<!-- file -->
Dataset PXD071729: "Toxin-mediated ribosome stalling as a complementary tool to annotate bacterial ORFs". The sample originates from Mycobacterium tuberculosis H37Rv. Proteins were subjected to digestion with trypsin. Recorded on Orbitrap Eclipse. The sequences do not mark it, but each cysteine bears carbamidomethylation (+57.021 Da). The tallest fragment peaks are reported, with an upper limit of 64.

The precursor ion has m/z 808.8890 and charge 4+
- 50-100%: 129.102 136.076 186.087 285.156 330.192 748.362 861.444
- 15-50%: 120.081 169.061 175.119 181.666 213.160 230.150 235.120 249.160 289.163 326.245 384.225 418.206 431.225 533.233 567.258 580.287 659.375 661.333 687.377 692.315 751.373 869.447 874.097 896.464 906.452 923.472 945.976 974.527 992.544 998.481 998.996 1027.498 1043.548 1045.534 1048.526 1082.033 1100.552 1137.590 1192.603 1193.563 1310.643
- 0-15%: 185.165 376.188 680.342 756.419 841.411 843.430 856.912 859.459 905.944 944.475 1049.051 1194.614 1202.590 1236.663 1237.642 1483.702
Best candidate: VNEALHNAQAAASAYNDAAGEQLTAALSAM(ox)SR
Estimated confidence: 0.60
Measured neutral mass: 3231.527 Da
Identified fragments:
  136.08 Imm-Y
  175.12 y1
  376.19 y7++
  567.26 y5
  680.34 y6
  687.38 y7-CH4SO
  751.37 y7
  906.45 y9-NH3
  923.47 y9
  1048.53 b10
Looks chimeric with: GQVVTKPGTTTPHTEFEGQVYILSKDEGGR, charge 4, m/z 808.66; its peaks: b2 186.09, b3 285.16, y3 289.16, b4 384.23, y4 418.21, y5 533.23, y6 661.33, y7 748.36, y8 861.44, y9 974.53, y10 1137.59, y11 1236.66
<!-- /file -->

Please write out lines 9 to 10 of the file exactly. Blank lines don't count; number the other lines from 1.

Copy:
Identified fragments:
  136.08 Imm-Y